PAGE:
It’s never too late: Tempe center keeps minds, bodies engaged

Tom Ballard punches a code into a key pad at the entrance to the memory care center at Westchester Senior Living in Tempe.

Former race-car driver Woody operates a remote control car at Westchester Senior Living as part of the cognitive engagement activities the center offers its memory-care residents.

By Joyce Coronel

Tom Ballard punches a code into a key pad at the entrance to the memory care center at Westchester Senior Living in Tempe. He pushes the door open and steps through, greeting residents and employees.

“We came at the 2 p.m. shift change,” Ballard said as he observed caregivers engaged in a discussion. Nearby, Louise Hilton stacked plastic cups, forming a pyramid. The activities assistant makes it her mission to discover which activities residents enjoy most. Woody, dressed in bright orange top, likes to shoot the foam “bullets” loaded into a Nerf gun she places in his gnarled hands. After that, it’s a turn operating the remote-control car, sending it in circles around the meeting area. Woody was once a race car driver.

“I think it’s very important for them to have these activities,” Hilton said as she readied the next enterprise. Smoothies for the residents stood on a nearby table. “What’s the point of sitting in your room doing nothing?”

Ballard emphasized the significance of engaging residents in activities.

“It’s very important that they receive stimulation to help them stay cognitively engaged in their environment because the alternative is loneliness, boredom and helplessness which we consider to be plagues.”

While Hilton had some of the residents involved in activities, two women, further advanced in the memory-loss continuum, sat quietly in wheelchairs several feet away. What about them?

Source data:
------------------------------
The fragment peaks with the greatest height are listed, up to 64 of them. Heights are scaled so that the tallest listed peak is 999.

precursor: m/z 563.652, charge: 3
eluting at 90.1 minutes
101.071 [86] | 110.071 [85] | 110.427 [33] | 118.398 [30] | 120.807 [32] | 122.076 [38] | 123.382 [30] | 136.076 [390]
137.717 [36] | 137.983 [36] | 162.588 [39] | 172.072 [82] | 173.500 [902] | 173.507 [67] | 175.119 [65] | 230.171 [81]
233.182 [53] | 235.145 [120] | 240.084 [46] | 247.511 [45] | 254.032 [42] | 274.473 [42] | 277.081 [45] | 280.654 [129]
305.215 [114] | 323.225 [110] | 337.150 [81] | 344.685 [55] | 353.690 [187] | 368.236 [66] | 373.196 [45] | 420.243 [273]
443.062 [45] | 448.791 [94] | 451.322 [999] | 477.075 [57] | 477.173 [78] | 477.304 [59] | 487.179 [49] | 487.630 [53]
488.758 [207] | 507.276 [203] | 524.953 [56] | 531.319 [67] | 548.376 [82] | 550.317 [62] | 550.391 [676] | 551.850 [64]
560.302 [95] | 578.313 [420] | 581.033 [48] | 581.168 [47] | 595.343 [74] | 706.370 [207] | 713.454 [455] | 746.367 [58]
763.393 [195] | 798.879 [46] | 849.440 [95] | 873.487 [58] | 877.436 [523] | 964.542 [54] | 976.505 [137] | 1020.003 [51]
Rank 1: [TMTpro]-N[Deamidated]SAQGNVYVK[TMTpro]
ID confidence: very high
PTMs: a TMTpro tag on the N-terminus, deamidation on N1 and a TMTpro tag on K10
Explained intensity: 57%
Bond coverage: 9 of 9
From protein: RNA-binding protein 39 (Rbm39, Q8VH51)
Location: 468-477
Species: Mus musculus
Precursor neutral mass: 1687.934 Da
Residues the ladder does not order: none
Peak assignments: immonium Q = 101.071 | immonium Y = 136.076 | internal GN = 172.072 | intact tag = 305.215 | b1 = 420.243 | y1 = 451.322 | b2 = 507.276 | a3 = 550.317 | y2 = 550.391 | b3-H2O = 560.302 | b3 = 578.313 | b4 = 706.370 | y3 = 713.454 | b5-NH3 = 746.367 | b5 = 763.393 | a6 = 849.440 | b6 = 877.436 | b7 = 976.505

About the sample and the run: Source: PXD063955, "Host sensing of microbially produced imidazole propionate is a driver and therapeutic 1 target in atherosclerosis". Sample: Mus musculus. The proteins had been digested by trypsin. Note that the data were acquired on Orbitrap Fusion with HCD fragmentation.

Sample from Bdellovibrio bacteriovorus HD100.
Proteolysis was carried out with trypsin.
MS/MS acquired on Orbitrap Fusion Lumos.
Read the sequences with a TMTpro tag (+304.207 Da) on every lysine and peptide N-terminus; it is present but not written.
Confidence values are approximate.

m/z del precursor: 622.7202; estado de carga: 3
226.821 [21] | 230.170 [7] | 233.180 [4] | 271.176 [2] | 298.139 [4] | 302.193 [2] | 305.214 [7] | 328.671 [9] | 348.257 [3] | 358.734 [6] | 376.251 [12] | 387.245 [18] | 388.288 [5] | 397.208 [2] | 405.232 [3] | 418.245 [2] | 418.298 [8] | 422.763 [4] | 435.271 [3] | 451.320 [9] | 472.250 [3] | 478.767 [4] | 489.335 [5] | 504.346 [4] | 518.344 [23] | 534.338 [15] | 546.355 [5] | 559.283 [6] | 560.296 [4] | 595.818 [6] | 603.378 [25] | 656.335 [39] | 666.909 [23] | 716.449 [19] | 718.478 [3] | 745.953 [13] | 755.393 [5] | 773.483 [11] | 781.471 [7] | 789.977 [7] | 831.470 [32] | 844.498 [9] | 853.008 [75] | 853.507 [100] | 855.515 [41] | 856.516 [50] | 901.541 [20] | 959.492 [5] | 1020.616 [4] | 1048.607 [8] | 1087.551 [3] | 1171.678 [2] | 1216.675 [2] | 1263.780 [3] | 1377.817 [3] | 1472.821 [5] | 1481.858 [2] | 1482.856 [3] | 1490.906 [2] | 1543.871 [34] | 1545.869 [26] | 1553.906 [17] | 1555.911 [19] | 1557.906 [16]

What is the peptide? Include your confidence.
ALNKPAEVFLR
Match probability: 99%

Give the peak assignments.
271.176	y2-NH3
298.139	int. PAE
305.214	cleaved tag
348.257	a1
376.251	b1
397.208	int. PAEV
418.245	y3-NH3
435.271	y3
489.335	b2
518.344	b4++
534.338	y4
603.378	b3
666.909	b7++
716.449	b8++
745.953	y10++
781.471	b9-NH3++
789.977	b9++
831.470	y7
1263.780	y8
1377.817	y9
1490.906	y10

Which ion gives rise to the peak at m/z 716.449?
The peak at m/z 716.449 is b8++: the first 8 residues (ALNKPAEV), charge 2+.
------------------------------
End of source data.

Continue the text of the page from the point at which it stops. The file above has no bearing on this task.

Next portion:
“The fact that they are here and semi-engaged—it’s still beneficial for them because they are being stimulated. They are not just lying in bed,” Ballard said.

“They are observing activities and seeing people. They don’t know who these people are, but they just know that there are other people around them and that makes them feel safe and secure. They don’t feel abandoned.”

“I feel I’ve done my job when I go home at night and I can tell that they have enjoyed themselves, that they did something fun,” Hilton said. “I work really hard on the internet trying to find new things for them to do.”

One of those things is the “It’s Never Too Late” program known as IN2L that offers hundreds of interactive games, quizzes and activities through technology. Hilton also plans Bingo games, monthly birthday parties and holiday celebrations. Some residents have loved ones who escort them to movies or restaurants.

“Louise finds out which activities will make a resident come out of their rooms to participate,” Ballard said. “One resident loves doing artistic activities so Louise sets up art classes for her. Another resident enjoys watering the plants and feeding the birds.”

Woody, grinning after his turn with the remote control car, spoke of his days racing cars. His favorites, he said, were Porsches. Corvettes, not so much. “They wobbled all over the place.” He pointed to a scar just above his eyebrows, a toll that was exacted when he crashed his ride at Phoenix International Raceway after skidding on an oil slick. He once competed in—and finished—the Mille Miglia, the thousand-kilometer race through Italy. What was it like?

“Long! There comes a time when you go, ‘Gosh, I wish I hadn’t done this.’ But I stayed at it. I finished the race and it about finished me too,” he said with a chuckle.

A Dementia Friends information session facilitate by Vicki L. McAllister will be held in the Fiesta Room at Westchester Senior Living, 6150 S. Rural Road, Tempe 5-6 p.m., Thursday, Aug. 17